Many thanks too Richard Latimer of Falmouth, for his brilliant letter to the Boston Globe this morning. I am taking the liberty of copying the entire piece here, because it is short enough to fall within Fair Use and because it is important enough to have a life online after the usual expiration of online letters sections.
It ran on today's Editorial page under the title
Anti-tax pledge drove Republicans from duty to serve
JOSHUA GREEN attempts to blame the Democrats for Republican obstructionism in assessing the budget impasse (“Picking up pieces after ‘super’ fail,’’ Op-ed, Nov. 24). Try reading both the congressional oath of office and Grover Norquist’s Taxpayer Protection Pledge before laying blame here. Governing a democratic society is necessarily about pragmatic compromise, where many diverse interests must be harmonized.
“We the people,’’ contrary to the libertarian ideology of rugged individualism, is a collectivity, as are the common defense and general welfare listed in the preamble to the Constitution. That collectivity is what every member of Congress is sworn to serve when taking the oath of office, to “bear true faith and allegiance’’ to the Constitution, and to do so “without any mental reservation or purpose of evasion.’’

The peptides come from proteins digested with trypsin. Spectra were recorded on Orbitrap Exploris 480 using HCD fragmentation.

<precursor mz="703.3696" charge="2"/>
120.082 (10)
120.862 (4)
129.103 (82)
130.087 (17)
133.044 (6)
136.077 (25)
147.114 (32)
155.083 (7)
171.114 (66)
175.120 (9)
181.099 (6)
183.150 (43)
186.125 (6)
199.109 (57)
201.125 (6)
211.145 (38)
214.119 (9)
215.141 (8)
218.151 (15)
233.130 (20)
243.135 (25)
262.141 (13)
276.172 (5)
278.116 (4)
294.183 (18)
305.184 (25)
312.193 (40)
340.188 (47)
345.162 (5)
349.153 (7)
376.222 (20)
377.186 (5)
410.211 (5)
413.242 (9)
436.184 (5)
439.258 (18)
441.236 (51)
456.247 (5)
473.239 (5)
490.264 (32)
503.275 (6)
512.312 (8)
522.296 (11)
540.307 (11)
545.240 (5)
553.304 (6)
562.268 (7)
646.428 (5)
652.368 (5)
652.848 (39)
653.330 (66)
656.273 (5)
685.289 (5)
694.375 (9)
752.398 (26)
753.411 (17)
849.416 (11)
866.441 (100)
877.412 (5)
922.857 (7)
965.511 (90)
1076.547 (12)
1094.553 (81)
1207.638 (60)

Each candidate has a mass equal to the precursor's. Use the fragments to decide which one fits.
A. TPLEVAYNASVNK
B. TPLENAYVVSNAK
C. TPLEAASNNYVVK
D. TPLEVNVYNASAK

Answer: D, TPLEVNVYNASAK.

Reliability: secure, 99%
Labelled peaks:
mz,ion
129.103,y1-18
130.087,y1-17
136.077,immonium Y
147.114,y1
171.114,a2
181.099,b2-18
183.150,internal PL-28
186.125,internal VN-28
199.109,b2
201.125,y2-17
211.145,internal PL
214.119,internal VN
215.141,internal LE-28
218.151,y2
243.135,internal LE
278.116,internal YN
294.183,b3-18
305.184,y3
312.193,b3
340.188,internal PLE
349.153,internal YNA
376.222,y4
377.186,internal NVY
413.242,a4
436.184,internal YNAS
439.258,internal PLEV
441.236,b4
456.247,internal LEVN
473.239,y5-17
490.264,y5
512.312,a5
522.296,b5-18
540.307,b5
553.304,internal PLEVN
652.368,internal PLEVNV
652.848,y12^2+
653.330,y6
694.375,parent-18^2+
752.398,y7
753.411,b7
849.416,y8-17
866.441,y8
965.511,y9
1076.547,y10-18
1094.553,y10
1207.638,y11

The mindless Norquist pledge, however, requires both a mental reservation and ideological evasion as it pertains to Congress’s fundamental duty to pay the national debt by raising revenues, as stated in Article 1, Section 8, of the Constitution. Ideologically driven Republican intransigence against this clear congressional mandate is what drives the budget impasse.
Richard K. Latimer
The essential message here is that the Constitution should guide members of Congress, all too many of whom seem to be guided primarily by Norquist's political playbook and Ayn Rand's fantasies. Libertarianism as currently practiced is closer to anarchy than it is to conservatism and closer to nihilism than to patriotism. Actual conservative Republicans (and many millions still exist) who wonder why their party is increasingly distrusted and even reviled should consider how far certain "movement" members of their party have departed from the country's founding principles and from the ideals of the party's great leaders, from Lincoln to Roosevelt to Eisenhower.